Nebraska Engineering Fall, 2005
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From the Dean
Research improves education, develops tomorrow’s leaders

Engineering is a complicated and challenging educational discipline. I’ve been at it more than 30 years, and I’m still learning new things every day. To encourage and stimulate my learning, I continue to be active in
Dean David Allen
Dean David Allen

research. For most of us who do research, pushing our brain cells to the limit is not like work—it’s really fun! I’ll be honest with you: most of what I know, I didn’t learn in undergraduate and graduate school; I learned it through research.

I am a firm believer that the intellectual abilities of faculty are significantly increased by the challenges of doing research, and these abilities translate directly into the classroom. In fact, there is a significant body of research in the United States indicating that faculty who do research make better teachers. Wouldn’t you rather have your child learn from a professor who is a leader in the world in his or her discipline? The notion that “research” faculty are not interested in education is simply not supported by the evidence: most faculty, even those who do research, are genuinely interested in imparting the wisdom they have acquired to students, and those faculty who do research generally have more intellectual property to impart.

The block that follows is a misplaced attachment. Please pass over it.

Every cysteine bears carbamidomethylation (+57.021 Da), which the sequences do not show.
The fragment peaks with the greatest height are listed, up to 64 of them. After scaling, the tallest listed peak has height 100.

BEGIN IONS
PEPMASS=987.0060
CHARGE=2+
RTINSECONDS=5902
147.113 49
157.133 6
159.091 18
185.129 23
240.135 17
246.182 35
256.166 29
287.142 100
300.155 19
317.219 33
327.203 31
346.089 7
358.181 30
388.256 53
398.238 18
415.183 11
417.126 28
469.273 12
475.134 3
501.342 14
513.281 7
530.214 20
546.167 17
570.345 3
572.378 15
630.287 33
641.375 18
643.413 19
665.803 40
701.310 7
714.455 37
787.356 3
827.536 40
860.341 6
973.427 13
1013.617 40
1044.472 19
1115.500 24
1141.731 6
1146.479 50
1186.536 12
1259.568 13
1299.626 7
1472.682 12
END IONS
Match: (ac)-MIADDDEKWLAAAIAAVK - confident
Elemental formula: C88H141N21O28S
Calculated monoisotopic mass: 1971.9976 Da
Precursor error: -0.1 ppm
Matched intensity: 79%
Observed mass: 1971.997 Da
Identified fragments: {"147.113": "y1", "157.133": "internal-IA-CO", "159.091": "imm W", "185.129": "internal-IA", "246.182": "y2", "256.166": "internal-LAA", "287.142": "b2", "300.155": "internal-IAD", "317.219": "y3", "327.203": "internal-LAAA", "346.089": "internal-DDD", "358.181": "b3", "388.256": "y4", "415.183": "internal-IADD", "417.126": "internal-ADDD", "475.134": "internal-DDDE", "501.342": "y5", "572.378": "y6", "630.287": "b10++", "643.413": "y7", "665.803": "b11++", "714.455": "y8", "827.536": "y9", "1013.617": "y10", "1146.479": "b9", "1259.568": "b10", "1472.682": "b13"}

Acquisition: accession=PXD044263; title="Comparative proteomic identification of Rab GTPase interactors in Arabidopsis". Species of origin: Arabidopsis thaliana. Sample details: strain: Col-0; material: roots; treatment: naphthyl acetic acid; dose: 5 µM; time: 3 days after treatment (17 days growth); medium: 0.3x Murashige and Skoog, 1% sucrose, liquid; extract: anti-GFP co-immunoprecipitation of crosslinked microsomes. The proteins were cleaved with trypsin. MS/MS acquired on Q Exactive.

In a recent newspaper article, I read that Nebraska has the slowest growing economy of any state in the country. This is simply unacceptable. We who live in this state cannot compete nationally, much less internationally, if we don’t fuel the Nebraska business community with supercharged leaders. The single most important ingredient we in the academic community need to pass on to our students is intellectual property, because it is precisely this that fuels the economy. Research performed by our faculty is the means whereby we acquire that intellectual property that will be passed on to tomorrow’s leaders.

-David H. Allen